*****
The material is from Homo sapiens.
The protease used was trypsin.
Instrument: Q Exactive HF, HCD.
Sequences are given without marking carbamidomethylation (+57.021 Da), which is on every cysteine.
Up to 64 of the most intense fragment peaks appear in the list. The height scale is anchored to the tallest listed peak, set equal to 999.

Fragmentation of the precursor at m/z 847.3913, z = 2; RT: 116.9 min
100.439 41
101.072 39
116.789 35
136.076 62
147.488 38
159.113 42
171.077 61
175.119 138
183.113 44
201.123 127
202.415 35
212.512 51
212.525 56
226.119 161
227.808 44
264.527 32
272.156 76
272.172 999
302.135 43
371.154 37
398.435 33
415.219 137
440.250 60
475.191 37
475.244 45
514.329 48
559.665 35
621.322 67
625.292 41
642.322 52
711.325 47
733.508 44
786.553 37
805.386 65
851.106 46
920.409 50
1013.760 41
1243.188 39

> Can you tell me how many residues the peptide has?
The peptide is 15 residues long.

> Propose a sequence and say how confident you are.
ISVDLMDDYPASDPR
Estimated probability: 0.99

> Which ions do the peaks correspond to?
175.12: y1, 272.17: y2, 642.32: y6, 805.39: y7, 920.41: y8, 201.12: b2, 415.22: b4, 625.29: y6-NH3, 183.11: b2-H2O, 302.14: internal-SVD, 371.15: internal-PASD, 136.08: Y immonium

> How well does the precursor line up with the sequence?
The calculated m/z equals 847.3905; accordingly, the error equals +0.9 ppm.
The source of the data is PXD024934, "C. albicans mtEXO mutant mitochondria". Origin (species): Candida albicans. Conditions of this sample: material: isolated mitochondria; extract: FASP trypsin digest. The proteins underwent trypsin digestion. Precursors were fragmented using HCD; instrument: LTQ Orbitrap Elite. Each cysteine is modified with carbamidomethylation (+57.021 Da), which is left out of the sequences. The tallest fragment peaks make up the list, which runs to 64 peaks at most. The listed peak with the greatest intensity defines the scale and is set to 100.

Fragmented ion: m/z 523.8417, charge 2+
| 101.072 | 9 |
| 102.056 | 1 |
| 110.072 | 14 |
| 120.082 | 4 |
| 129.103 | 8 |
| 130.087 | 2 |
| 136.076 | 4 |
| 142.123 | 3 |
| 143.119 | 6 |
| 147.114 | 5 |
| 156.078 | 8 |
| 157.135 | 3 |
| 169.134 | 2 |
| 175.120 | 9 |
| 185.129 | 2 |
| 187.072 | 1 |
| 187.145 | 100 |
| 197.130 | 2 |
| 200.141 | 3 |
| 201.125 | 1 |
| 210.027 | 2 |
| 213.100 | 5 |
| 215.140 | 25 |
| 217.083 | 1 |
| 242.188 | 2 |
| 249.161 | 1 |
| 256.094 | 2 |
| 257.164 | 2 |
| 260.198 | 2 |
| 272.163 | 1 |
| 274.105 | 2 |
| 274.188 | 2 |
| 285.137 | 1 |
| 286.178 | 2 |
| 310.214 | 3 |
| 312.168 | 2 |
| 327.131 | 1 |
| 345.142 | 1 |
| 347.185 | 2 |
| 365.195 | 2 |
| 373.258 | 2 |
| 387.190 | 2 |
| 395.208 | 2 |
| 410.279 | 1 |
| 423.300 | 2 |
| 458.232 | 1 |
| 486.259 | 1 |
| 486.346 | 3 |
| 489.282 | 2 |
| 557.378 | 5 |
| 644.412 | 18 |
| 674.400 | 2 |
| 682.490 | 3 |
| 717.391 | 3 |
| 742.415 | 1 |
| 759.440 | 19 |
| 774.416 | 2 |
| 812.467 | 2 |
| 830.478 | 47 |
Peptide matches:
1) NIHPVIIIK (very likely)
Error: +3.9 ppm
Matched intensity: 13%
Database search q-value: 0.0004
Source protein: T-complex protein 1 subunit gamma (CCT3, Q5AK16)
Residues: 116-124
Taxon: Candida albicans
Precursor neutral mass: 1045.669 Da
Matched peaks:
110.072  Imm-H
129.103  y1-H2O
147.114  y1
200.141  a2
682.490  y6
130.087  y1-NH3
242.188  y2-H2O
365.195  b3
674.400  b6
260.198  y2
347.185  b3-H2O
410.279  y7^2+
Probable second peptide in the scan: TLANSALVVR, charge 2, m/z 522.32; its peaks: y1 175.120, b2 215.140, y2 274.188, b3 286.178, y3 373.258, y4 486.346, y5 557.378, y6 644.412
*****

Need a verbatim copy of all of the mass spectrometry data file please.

The material is from Homo sapiens.
The protease used was trypsin.
Instrument: Q Exactive HF, HCD.
Sequences are given without marking carbamidomethylation (+57.021 Da), which is on every cysteine.
Up to 64 of the most intense fragment peaks appear in the list. The height scale is anchored to the tallest listed peak, set equal to 999.

Fragmentation of the precursor at m/z 847.3913, z = 2; RT: 116.9 min
100.439 41
101.072 39
116.789 35
136.076 62
147.488 38
159.113 42
171.077 61
175.119 138
183.113 44
201.123 127
202.415 35
212.512 51
212.525 56
226.119 161
227.808 44
264.527 32
272.156 76
272.172 999
302.135 43
371.154 37
398.435 33
415.219 137
440.250 60
475.191 37
475.244 45
514.329 48
559.665 35
621.322 67
625.292 41
642.322 52
711.325 47
733.508 44
786.553 37
805.386 65
851.106 46
920.409 50
1013.760 41
1243.188 39

> Can you tell me how many residues the peptide has?
The peptide is 15 residues long.

> Propose a sequence and say how confident you are.
ISVDLMDDYPASDPR
Estimated probability: 0.99

> Which ions do the peaks correspond to?
175.12: y1, 272.17: y2, 642.32: y6, 805.39: y7, 920.41: y8, 201.12: b2, 415.22: b4, 625.29: y6-NH3, 183.11: b2-H2O, 302.14: internal-SVD, 371.15: internal-PASD, 136.08: Y immonium

> How well does the precursor line up with the sequence?
The calculated m/z equals 847.3905; accordingly, the error equals +0.9 ppm.
The source of the data is PXD024934, "C. albicans mtEXO mutant mitochondria". Origin (species): Candida albicans. Conditions of this sample: material: isolated mitochondria; extract: FASP trypsin digest. The proteins underwent trypsin digestion. Precursors were fragmented using HCD; instrument: LTQ Orbitrap Elite. Each cysteine is modified with carbamidomethylation (+57.021 Da), which is left out of the sequences. The tallest fragment peaks make up the list, which runs to 64 peaks at most. The listed peak with the greatest intensity defines the scale and is set to 100.

Fragmented ion: m/z 523.8417, charge 2+
| 101.072 | 9 |
| 102.056 | 1 |
| 110.072 | 14 |
| 120.082 | 4 |
| 129.103 | 8 |
| 130.087 | 2 |
| 136.076 | 4 |
| 142.123 | 3 |
| 143.119 | 6 |
| 147.114 | 5 |
| 156.078 | 8 |
| 157.135 | 3 |
| 169.134 | 2 |
| 175.120 | 9 |
| 185.129 | 2 |
| 187.072 | 1 |
| 187.145 | 100 |
| 197.130 | 2 |
| 200.141 | 3 |
| 201.125 | 1 |
| 210.027 | 2 |
| 213.100 | 5 |
| 215.140 | 25 |
| 217.083 | 1 |
| 242.188 | 2 |
| 249.161 | 1 |
| 256.094 | 2 |
| 257.164 | 2 |
| 260.198 | 2 |
| 272.163 | 1 |
| 274.105 | 2 |
| 274.188 | 2 |
| 285.137 | 1 |
| 286.178 | 2 |
| 310.214 | 3 |
| 312.168 | 2 |
| 327.131 | 1 |
| 345.142 | 1 |
| 347.185 | 2 |
| 365.195 | 2 |
| 373.258 | 2 |
| 387.190 | 2 |
| 395.208 | 2 |
| 410.279 | 1 |
| 423.300 | 2 |
| 458.232 | 1 |
| 486.259 | 1 |
| 486.346 | 3 |
| 489.282 | 2 |
| 557.378 | 5 |
| 644.412 | 18 |
| 674.400 | 2 |
| 682.490 | 3 |
| 717.391 | 3 |
| 742.415 | 1 |
| 759.440 | 19 |
| 774.416 | 2 |
| 812.467 | 2 |
| 830.478 | 47 |
Peptide matches:
1) NIHPVIIIK (very likely)
Error: +3.9 ppm
Matched intensity: 13%
Database search q-value: 0.0004
Source protein: T-complex protein 1 subunit gamma (CCT3, Q5AK16)
Residues: 116-124
Taxon: Candida albicans
Precursor neutral mass: 1045.669 Da
Matched peaks:
110.072  Imm-H
129.103  y1-H2O
147.114  y1
200.141  a2
682.490  y6
130.087  y1-NH3
242.188  y2-H2O
365.195  b3
674.400  b6
260.198  y2
347.185  b3-H2O
410.279  y7^2+
Probable second peptide in the scan: TLANSALVVR, charge 2, m/z 522.32; its peaks: y1 175.120, b2 215.140, y2 274.188, b3 286.178, y3 373.258, y4 486.346, y5 557.378, y6 644.412